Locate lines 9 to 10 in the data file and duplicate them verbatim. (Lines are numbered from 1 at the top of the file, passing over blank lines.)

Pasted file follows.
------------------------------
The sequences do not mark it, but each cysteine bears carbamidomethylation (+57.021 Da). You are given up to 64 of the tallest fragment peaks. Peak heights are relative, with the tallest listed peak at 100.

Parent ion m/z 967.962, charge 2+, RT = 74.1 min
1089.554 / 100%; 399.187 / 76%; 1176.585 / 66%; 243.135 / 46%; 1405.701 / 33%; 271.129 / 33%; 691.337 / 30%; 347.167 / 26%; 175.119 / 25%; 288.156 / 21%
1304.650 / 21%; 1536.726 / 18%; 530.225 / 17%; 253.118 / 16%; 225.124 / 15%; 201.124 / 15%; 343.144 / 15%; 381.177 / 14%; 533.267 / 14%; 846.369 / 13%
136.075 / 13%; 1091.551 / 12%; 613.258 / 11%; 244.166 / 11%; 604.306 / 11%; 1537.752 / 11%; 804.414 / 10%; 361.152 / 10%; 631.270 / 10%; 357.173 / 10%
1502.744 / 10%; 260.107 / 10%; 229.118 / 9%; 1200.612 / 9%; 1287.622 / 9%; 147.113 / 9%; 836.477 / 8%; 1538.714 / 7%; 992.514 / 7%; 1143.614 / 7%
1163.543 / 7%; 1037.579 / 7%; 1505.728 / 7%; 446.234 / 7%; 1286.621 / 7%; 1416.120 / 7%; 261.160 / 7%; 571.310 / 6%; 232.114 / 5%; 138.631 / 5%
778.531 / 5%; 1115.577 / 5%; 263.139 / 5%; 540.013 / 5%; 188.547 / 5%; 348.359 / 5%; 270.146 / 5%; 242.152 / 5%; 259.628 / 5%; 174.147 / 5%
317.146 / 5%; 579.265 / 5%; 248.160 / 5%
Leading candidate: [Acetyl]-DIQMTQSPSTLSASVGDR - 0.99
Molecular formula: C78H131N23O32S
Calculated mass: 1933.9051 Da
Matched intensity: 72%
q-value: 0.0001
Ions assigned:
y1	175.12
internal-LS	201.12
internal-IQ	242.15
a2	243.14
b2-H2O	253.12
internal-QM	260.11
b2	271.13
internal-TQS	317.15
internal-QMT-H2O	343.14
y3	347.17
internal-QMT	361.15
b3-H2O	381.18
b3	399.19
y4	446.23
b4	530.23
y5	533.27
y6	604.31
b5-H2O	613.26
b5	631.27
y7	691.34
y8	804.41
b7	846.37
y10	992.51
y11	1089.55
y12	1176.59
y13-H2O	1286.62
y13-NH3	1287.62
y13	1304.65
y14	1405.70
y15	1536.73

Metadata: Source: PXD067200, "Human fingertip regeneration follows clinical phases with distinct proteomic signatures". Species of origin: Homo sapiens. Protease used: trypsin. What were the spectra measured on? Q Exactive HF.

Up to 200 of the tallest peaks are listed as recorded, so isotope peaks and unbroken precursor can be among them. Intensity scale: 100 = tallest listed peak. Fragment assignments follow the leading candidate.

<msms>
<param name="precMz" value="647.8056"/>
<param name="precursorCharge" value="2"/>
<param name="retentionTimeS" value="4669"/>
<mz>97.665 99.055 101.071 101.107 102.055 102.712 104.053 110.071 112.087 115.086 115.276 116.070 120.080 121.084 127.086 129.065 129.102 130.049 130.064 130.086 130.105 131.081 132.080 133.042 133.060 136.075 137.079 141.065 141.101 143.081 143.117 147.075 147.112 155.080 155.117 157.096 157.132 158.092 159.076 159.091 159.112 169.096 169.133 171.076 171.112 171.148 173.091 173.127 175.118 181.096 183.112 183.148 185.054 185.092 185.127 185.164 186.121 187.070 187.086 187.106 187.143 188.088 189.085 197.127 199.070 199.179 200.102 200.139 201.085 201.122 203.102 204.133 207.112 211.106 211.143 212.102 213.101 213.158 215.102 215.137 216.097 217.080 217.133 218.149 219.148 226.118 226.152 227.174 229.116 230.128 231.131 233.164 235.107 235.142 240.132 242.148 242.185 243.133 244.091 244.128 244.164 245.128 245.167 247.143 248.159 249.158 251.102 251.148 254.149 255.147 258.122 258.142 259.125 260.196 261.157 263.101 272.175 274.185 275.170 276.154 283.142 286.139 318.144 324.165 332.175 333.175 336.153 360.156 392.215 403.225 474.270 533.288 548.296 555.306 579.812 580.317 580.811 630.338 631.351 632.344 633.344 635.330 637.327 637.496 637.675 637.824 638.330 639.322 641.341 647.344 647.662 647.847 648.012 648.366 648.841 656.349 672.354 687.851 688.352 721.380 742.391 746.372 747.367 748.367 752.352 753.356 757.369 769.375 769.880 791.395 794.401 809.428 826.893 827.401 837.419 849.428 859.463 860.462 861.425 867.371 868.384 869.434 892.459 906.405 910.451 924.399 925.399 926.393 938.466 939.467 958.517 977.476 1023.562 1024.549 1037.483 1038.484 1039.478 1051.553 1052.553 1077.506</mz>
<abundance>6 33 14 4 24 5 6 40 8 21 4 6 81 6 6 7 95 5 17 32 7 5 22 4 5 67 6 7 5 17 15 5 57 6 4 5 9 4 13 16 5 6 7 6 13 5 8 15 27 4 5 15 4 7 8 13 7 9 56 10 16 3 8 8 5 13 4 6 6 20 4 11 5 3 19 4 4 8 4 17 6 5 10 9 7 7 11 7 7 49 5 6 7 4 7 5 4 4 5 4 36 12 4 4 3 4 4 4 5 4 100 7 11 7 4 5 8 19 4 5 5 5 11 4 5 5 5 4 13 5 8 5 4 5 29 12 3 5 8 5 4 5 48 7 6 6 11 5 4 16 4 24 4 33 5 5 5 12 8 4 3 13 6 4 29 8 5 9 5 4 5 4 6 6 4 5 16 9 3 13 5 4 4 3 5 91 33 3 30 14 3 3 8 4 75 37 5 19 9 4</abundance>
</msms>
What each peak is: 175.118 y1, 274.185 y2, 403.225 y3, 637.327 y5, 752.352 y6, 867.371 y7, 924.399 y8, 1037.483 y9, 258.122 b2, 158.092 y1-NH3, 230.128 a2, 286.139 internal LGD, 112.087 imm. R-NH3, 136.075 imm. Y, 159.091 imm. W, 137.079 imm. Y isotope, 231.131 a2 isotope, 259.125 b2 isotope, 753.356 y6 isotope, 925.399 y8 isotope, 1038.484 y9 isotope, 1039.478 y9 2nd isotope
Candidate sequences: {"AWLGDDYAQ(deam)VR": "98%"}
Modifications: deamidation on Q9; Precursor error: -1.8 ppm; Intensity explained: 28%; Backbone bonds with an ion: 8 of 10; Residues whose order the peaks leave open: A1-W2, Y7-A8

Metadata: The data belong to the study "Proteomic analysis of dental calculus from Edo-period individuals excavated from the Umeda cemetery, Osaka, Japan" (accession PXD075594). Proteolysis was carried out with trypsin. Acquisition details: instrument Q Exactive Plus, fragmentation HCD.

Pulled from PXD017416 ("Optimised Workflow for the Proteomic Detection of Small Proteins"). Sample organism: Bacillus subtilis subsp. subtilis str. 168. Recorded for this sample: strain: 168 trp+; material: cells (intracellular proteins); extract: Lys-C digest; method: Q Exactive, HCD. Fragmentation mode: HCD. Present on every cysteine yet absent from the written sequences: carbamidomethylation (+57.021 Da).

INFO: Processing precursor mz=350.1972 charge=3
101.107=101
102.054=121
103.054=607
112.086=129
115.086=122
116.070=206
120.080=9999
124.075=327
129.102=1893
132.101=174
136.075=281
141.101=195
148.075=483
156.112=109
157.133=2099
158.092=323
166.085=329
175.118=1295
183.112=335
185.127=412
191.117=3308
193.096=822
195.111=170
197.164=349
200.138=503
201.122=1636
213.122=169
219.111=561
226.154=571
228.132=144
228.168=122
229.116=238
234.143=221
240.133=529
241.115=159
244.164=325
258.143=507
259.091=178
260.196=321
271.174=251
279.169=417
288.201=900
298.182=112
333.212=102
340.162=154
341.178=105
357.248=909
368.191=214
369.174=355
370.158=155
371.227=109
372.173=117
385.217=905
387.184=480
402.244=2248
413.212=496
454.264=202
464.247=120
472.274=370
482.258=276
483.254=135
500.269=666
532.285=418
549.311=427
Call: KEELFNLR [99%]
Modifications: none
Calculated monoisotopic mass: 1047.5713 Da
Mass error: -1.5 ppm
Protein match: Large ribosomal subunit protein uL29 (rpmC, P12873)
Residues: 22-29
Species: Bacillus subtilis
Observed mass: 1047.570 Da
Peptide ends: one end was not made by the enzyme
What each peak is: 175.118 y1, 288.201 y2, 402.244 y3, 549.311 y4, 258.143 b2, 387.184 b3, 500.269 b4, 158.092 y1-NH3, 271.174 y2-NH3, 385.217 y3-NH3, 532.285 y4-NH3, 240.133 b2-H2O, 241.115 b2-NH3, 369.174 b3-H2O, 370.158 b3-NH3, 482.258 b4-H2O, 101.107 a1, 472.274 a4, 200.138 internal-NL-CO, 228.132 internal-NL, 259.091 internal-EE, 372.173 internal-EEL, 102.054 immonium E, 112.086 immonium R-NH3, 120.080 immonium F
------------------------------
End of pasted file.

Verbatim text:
317.146 / 5%; 579.265 / 5%; 248.160 / 5%
Leading candidate: [Acetyl]-DIQMTQSPSTLSASVGDR - 0.99